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Summer moon July 2018, Crescent City harbor, 200mm f2.8

[Telephotopro]

Handheld Sharp

Looking at the Z-line

Nikon's Z5 body.
Nikon’s Z5 body.

I want a mirrorless camera now. The new Nikon Z bodies have a model around $1300. Slow shutter speed images are much clearer without the vibration of a mirror snapping up and then down. The bodies are less bulky too. Who needs a mirror on a digital camera anyways? They’re a holdover from when film was sitting behind the lens needing to be protected before being exposed for a fraction of a second. There’s an electronically actuated sensor there now, behind the lens, no film waiting until the right moment. It’s kind of surprising it took like 20 years for the industry to catch up the that fact. SLRs are archaic and an irrelevant technology coupled with digital.

The only thing is I’ll need to get an adapter for all the old lenses I have. Of course they didn’t make the new Z bodies automatically interchangeable with the old lenses.

Here’s a two-year-old image of a moon photo I shot at Crescent City Harbor one very clear Northern California night in July. It was made without a tripod, and I can’t help but imagine how much sharper those moon craters would be if no mirror was clacking around during the shot. Not sure which camera it was with, either my D5200 body or the D5300, I don’t remember. The original image is on a hard drive somewhere, not in front of me. So I can’t look up the file info.

The caption from the post reads:  “I’m in Eureka at the moment but here’s a photo I shot the other day of the moon right after the sun set at Crescent City harbor with my 200mm f2.8. The RAW file is Photoshopped and cropped here as the image was only a small portion of the frame. But I’m pretty happy with the detail as it was hand held with my elbows supported on a concrete piling.”

I’m really looking forward to mirrorless.

Summer moon July 2018, Crescent City Harbor, 200mm f2.8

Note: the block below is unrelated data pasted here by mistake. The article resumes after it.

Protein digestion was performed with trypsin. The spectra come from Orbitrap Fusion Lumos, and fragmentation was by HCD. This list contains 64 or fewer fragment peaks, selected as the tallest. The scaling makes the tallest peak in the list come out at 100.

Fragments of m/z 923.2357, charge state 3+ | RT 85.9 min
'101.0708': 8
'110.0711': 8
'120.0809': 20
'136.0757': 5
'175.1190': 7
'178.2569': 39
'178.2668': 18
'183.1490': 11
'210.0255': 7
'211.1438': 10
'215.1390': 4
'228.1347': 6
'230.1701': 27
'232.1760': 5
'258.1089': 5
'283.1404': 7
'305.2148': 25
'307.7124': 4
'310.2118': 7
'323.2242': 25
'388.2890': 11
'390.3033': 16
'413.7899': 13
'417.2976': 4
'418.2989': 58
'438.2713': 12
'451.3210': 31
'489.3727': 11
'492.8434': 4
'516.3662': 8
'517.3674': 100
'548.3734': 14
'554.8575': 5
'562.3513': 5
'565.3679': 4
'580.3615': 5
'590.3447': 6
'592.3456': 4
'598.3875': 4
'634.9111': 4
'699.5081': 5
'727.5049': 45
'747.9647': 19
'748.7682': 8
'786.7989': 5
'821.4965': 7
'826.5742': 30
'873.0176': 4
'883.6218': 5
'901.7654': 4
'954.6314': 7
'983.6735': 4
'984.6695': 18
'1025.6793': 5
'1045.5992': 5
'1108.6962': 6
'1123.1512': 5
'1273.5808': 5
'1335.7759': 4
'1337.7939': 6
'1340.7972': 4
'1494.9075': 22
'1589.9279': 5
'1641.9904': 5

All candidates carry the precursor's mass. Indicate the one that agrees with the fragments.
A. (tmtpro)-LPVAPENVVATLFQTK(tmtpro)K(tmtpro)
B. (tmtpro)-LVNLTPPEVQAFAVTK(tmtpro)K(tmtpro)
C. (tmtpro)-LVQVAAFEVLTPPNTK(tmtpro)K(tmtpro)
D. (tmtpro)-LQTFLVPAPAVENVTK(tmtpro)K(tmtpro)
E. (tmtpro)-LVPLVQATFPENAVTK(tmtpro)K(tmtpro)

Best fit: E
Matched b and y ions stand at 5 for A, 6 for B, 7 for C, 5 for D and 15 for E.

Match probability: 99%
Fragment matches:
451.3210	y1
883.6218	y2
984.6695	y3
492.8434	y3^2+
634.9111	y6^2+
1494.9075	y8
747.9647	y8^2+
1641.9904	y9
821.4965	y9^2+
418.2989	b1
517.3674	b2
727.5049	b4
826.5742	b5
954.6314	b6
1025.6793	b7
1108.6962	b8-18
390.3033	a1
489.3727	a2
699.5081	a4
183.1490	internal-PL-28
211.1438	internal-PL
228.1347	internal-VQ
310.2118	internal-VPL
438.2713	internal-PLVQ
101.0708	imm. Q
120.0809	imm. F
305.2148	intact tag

Summer moon July 2018, Crescent City Harbor, 200mm f2.8, screen image from Facebook.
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Crowd control

[Social distancing]

After sunset crowd

“You don’t take a photograph, you make it.” ~ Ansel Adams

Shooting crowds with long lenses is much more effective journalism compared to doing the same with a wide angle. When you’re at least several dozen feet away people continue to act naturally. You’re an observer of them in their element. With a wide angle a photographer inserts himself up close and alters their behavior. They pose, arrange themselves into a photogenic group shot. When I used to shoot nightclubs and crowds with solely wide angle lenses I found there was this sweet spot where after the crowd knew you were there and accepted your presence you could mingle, alternating between asking for pictures if a subject looked good and using the preset focal setting when you were in range for an unposed candid “grab” shot. But even then there was the chance that who you were shooting was in the midst of an overt theatrical act, knowing that Mister Photographer was close by and ready to take their picture if they did something photo-worthy. With long lenses you’re not an element of change. Instead you’re a voyeur, a spy.